I’ve ranted many times about how today’s designers seem to have no imagination when designing coins. But remember they don’t have the final say in the matter so they may be doing brilliant work but it’s not being approved and moved onto coins for all to see. The law requires gold, silver, and clad. But I agree, 5 different silvers or golds would have worked out better. Like they did with the Franklin $1. Blame Congress for not thinking it out – 5 people, 3 coins – but they couldn’t make up their minds who should be on which so… Read more »
I remember when I use to carry the Morgans in my pocket when they were still used as legal tender, when you got them as change at a store where you did business. The diversity was not what we have today. I’m glad that congress is active in supporting and expanding the numismatic content through our Government mints. I’m very pleased with the designs, perhaps not as gaudy as some would like, full of scroll and filigree as in years past, but that’s what made those unique, and collectable. Right now the Mint has commissioned a company to do a… Read more »
Too bad it’s restricted to 5 Star Generals. Poor George Patton, who should have been 5 Star, is left out again. Here is a General that will slowly fade from significance, a General that had as much to do with winning WWll than any of these others. He graduated from CGSC before all of them. He and his men carried the war machine to the Germans. He was undoubtably feared by Germany more than any General. Maybe he will be on a commemorative issue someday.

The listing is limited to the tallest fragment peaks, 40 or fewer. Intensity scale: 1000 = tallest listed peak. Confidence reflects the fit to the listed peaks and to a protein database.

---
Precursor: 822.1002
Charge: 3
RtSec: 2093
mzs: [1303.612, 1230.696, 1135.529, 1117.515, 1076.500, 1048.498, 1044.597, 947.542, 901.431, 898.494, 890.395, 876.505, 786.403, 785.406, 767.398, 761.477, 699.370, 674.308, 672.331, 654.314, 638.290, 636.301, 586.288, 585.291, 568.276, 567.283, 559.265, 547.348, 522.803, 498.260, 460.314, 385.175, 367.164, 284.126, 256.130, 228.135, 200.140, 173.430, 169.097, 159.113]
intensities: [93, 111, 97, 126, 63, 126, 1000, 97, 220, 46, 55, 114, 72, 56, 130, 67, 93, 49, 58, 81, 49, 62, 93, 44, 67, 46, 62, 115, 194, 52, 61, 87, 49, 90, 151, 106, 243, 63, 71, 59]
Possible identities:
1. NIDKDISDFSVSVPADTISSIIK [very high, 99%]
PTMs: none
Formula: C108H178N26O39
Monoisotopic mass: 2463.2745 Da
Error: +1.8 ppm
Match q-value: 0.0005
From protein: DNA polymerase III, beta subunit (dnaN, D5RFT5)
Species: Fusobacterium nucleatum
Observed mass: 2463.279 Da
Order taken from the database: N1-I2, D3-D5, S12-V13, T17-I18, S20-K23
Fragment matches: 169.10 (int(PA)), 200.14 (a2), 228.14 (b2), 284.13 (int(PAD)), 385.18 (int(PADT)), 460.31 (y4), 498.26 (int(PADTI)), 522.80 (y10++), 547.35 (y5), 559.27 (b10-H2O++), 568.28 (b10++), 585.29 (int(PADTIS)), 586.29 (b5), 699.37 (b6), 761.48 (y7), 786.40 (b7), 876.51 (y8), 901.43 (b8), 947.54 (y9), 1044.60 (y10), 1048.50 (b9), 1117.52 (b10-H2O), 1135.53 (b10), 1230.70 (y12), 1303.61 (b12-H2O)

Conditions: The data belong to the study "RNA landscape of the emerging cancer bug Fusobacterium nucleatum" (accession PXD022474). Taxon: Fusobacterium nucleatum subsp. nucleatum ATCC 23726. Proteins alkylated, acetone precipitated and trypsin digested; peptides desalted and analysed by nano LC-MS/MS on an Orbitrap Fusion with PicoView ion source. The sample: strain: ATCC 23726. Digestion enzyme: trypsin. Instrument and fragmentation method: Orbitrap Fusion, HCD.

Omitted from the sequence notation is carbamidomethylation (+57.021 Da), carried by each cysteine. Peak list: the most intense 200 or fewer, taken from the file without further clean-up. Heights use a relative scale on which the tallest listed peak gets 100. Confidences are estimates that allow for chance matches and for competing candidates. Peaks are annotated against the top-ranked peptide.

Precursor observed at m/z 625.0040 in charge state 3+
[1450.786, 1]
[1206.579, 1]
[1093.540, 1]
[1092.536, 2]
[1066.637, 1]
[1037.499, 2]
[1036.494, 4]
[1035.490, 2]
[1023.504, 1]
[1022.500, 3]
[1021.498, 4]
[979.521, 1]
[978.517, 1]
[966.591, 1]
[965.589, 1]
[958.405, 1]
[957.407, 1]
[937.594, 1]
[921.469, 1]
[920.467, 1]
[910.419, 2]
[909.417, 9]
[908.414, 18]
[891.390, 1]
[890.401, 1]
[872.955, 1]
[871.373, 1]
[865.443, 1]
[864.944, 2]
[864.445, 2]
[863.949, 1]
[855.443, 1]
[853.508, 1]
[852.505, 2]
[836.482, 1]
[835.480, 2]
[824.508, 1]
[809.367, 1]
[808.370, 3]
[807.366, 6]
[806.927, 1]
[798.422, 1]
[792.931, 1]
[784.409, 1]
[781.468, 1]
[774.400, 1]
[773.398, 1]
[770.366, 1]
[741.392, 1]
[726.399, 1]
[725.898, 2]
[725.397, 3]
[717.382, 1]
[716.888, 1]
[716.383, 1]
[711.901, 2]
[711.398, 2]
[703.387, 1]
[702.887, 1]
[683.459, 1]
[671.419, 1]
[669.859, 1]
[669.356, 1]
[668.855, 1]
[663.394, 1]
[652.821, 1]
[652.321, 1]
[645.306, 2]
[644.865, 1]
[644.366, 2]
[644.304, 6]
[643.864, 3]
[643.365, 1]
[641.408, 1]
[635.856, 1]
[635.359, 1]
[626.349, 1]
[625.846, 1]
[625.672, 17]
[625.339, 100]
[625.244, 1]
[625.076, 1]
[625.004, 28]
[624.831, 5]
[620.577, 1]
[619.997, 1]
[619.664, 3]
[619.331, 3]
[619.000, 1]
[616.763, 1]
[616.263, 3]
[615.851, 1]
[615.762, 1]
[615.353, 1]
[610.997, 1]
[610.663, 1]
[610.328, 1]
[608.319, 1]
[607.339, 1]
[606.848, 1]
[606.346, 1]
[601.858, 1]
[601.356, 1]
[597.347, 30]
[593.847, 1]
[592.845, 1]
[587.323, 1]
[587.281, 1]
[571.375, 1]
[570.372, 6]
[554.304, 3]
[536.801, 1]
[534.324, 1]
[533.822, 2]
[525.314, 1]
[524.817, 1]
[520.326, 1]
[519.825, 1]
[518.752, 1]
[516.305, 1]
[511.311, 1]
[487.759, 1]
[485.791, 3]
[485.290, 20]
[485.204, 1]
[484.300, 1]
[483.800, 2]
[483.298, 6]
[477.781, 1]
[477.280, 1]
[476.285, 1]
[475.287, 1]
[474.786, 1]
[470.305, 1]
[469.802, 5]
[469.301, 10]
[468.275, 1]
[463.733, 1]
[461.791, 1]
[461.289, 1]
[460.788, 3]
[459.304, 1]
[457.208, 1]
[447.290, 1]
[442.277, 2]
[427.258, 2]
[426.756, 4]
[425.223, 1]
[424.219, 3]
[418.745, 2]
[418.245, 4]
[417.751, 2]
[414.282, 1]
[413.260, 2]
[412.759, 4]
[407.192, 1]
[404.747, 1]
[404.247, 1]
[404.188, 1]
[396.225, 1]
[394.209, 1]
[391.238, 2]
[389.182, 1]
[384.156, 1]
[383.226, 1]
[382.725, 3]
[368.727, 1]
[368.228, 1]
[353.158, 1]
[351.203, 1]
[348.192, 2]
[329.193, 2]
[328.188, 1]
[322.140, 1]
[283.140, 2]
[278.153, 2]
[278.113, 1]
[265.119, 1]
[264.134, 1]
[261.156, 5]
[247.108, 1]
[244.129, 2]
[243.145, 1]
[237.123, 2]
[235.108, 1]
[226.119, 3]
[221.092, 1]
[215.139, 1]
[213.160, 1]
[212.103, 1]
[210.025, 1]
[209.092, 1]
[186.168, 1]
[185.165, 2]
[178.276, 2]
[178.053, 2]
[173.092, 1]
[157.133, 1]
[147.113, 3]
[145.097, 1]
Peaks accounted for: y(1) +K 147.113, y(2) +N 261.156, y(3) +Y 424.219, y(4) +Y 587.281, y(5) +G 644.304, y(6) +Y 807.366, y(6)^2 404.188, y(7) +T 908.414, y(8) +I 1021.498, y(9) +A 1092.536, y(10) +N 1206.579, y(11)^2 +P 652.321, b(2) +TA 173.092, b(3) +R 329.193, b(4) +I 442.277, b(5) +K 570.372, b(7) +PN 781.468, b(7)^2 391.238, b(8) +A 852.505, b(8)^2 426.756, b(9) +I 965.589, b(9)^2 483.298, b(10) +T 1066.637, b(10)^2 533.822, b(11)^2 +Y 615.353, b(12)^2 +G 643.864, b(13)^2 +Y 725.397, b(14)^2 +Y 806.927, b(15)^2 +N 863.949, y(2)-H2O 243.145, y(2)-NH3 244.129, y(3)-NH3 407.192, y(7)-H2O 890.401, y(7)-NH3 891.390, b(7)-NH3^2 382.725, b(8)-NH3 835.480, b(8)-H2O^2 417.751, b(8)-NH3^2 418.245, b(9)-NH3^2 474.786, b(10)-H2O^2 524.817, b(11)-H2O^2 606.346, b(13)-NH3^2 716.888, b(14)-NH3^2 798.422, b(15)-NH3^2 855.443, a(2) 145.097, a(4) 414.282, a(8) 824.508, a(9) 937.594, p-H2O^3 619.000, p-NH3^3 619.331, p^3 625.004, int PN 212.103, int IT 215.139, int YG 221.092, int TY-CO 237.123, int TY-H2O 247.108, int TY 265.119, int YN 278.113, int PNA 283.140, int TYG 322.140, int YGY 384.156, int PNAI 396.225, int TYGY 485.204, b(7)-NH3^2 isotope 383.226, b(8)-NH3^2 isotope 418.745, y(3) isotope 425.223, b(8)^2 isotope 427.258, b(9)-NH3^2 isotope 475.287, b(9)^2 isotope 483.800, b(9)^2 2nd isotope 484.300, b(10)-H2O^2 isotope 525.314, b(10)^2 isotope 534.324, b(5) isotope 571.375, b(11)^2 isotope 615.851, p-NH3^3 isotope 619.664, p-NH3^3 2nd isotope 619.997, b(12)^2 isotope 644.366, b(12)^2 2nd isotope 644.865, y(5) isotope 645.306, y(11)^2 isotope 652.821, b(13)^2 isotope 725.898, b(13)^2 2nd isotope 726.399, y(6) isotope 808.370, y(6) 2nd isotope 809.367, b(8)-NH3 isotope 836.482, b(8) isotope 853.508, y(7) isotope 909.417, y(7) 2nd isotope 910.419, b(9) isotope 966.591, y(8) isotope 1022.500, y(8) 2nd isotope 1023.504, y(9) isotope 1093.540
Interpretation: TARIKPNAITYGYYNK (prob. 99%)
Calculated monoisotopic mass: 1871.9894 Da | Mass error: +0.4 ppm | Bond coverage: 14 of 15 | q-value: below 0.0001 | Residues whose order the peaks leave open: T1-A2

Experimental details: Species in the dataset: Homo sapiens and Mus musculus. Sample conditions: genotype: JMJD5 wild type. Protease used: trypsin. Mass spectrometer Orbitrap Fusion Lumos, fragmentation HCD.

Yes the thought of General Patton’s name being allowed to slip into history had crossed my mind as well. Among the other lower ranking general officers, Mark Clark also. Without General Clark’s successful allied invasion of Sicily and Italy, there probably wouldn’t have been a stage for Eisenhower, Bradley, Patton, and the others to successfully liberate France and assault Germany itself.
Maybe a new quarter series after they run out of national parks and forests. We can call it the Great Military Leaders Quarter Set (GMLQS).
Definitely Patton, and how about Audie Murphy, what about a series on the fighter pilot top Aces.
Boz – Please no, not another quarter series! Mike – Have not received any survey, I think you mean 10th anniversary. They gave up on the fractional buffalo coins after one year. Who can afford a set at today’s prices? That’s $3700+ I would definitely vote against it. I would prefer they stay with the tried and true and rather than spending money on a survey instead be spending it on web ordering process improvements. Audie Murphy was covered in the Medal of Honor commemoratives last year or the recent multitude of Army/miitary commemoratives. You know him from the movies… Read more »